“Biofouling works against shipowners because it increases the ship drag leading to more funds spent on fueling the vessels. However, aquatic species have the good, the bad, and the ugly. There is a need to maintain a balance in the aquatic environment and the only way to attain this is for respective maritime nations to keep their aquatics,” Umoren said.
NIMASA Deputy Director, Marine Environment Management (MEM), NIMASA, Dr. (Mrs.) Oma Ofodile who superintended over the successful organization of the training in Lagos also mentioned that biofouling and greenhouse emissions are common agents that pose great concern to the IMO.
“Once a vessel is biofuels, there will be more emiaquatics, through this training, we are ensuring that Nigeria isn’t left behind in heeding to IMO call for Net Zero by 2050.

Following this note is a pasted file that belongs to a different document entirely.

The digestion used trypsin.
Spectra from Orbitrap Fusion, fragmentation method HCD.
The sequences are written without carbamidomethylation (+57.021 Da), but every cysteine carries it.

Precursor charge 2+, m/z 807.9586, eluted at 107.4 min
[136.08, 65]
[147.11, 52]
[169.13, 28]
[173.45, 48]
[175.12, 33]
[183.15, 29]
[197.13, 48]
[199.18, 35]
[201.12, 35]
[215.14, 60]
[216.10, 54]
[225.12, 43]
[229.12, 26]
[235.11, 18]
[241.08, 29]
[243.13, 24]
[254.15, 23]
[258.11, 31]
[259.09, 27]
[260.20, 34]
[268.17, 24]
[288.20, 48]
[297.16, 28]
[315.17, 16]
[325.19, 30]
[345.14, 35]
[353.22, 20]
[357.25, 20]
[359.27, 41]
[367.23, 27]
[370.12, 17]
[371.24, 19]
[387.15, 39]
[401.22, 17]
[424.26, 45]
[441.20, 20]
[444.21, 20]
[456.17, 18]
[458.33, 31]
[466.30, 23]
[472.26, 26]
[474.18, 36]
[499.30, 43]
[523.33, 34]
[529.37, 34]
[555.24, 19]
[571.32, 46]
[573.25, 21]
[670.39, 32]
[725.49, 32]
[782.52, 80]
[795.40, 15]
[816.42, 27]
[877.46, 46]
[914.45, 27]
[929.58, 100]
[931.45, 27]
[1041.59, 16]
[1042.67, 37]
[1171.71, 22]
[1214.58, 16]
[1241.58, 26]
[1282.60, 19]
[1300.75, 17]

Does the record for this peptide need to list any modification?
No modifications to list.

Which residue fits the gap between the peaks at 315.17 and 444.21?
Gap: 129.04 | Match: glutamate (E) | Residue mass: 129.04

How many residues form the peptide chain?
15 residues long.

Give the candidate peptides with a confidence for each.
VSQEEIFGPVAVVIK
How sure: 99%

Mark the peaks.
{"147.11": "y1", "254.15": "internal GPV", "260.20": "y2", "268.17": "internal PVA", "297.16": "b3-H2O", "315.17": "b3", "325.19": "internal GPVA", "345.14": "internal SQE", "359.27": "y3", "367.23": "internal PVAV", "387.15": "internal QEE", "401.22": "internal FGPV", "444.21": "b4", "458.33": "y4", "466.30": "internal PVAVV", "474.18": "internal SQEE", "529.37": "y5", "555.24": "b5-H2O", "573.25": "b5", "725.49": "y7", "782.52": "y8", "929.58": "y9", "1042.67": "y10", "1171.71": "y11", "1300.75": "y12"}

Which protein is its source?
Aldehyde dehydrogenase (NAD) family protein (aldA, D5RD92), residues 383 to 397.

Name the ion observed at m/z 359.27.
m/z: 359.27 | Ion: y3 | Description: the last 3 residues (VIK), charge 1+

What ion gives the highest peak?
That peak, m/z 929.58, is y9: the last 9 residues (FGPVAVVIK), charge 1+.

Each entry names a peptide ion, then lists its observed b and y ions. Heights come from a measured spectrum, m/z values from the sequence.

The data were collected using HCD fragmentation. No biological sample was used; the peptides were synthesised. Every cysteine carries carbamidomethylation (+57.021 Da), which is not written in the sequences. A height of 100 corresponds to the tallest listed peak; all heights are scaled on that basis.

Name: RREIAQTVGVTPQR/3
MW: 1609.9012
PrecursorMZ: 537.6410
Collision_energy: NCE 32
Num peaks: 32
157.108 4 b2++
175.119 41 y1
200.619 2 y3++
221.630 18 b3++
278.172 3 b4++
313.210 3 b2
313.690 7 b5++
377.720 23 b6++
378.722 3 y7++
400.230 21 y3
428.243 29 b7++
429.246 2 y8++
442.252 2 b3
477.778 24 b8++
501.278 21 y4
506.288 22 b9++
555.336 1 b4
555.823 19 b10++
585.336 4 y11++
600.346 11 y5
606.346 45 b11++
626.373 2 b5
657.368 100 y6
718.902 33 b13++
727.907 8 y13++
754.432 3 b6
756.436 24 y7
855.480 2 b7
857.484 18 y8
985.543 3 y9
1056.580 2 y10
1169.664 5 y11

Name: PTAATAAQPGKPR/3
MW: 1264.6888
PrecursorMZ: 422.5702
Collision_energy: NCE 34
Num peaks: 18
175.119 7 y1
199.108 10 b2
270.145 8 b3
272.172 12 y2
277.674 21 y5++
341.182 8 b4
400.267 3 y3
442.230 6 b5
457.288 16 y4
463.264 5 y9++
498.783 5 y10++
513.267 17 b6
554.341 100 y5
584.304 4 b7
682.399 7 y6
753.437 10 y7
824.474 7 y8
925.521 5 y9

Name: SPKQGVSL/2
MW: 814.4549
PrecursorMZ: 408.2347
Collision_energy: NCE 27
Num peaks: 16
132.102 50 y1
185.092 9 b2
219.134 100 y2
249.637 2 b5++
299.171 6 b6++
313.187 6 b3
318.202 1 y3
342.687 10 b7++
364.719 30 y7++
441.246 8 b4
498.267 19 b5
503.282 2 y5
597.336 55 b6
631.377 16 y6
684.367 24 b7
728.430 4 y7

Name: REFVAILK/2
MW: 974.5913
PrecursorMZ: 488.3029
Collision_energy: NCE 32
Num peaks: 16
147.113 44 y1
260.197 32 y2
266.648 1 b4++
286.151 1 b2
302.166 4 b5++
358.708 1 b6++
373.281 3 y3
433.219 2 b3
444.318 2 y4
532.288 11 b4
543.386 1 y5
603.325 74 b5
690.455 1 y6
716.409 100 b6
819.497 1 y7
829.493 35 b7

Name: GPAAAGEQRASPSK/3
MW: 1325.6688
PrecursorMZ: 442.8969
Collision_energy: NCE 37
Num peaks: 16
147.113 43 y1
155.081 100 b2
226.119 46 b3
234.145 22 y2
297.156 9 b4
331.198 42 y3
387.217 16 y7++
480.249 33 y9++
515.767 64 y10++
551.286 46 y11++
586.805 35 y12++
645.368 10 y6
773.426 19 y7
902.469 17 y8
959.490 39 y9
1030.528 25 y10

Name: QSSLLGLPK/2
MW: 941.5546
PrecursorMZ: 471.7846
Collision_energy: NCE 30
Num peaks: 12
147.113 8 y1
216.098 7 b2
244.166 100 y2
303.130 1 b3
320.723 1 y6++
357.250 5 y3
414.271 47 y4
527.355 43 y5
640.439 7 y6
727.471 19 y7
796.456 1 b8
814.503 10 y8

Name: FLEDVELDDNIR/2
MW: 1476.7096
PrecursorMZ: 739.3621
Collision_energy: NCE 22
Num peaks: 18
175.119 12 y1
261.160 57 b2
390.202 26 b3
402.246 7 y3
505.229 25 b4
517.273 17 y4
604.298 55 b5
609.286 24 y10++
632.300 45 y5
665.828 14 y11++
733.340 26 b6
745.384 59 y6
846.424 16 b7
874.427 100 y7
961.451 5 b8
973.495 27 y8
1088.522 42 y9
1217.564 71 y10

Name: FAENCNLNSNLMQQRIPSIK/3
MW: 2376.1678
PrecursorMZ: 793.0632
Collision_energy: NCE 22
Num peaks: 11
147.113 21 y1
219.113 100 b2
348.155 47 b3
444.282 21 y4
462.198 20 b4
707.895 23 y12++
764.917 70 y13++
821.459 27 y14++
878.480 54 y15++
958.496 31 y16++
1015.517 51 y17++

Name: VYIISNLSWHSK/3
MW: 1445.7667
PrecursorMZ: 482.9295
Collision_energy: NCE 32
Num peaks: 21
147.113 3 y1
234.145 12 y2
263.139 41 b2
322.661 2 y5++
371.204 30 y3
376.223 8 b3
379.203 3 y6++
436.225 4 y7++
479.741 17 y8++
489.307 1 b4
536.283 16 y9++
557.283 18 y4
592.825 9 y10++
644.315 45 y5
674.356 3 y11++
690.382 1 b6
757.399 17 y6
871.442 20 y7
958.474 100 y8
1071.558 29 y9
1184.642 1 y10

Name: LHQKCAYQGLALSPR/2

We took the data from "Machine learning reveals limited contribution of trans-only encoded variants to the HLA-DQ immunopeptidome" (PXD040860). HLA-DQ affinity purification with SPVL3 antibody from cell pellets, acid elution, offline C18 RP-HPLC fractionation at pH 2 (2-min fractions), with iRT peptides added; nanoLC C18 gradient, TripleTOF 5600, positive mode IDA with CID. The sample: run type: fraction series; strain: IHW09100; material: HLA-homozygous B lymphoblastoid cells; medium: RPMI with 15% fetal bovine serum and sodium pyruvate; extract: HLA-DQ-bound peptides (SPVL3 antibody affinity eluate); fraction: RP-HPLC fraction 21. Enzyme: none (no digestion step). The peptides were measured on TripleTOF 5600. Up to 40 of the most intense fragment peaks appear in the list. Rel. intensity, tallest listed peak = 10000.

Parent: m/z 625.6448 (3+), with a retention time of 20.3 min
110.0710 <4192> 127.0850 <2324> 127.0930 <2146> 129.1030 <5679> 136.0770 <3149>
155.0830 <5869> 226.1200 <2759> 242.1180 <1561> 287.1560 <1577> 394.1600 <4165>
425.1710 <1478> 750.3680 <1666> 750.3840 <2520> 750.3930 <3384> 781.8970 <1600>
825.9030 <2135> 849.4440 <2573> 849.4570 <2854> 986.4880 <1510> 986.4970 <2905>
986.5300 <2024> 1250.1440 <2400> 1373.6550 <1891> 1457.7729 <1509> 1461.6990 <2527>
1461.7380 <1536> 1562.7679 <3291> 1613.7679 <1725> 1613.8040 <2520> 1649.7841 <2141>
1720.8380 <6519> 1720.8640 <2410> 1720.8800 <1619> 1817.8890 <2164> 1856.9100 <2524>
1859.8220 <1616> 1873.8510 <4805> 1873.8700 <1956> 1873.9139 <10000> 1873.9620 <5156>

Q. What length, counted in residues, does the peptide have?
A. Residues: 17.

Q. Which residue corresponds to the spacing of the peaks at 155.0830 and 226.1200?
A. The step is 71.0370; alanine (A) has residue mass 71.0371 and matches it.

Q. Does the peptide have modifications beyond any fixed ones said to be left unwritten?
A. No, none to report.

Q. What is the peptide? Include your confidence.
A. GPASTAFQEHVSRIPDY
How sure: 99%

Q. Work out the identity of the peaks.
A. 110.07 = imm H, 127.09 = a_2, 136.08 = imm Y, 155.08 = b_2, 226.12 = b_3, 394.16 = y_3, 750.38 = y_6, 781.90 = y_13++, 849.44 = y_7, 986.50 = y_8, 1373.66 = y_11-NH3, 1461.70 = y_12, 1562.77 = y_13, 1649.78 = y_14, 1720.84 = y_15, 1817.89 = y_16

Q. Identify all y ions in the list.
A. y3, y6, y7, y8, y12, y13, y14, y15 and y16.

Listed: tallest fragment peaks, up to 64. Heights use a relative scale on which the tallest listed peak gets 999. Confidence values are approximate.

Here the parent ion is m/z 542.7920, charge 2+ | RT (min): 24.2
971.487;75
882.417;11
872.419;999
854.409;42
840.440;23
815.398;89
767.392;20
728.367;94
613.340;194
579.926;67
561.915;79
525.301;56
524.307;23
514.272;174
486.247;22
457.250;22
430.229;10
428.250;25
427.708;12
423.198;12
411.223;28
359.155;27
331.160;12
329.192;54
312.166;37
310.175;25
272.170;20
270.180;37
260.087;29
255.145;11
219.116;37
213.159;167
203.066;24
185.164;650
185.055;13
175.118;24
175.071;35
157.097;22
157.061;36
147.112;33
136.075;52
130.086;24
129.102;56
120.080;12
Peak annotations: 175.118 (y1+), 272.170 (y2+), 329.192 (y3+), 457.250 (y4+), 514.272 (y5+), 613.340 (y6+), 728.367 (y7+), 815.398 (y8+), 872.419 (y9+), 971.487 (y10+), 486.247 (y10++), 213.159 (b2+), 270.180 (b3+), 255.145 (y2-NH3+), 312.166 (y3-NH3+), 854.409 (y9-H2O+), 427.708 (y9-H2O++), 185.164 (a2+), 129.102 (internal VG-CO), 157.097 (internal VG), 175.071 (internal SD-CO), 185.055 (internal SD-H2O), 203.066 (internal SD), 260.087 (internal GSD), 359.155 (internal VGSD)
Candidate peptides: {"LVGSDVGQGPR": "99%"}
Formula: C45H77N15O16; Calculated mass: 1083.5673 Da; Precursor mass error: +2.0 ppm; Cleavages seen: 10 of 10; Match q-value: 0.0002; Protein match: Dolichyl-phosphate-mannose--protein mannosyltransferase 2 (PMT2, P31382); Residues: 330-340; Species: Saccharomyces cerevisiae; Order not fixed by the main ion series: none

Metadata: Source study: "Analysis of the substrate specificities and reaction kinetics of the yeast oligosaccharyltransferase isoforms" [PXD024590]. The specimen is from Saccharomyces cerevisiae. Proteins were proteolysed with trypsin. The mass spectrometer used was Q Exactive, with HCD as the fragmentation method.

“NIMASA has done a lot to reduce emissions and the training is one of the ways to close the gap of emission from vessels,” she said.
In attendance are gender capacity builders and mentors including the Secretary General of the African Ship-owners Association, Funmi Folorunso, President of African Women in Maritime Nigerian Chapter, Mrs. Rollens Macfoy; and the representative of the Chief of Naval Staff (CNS), Admiral Superintendent Naval Dockyard Limited, Victoria Island, Lagos, Rear Admiral Abolaji Orederu; among others.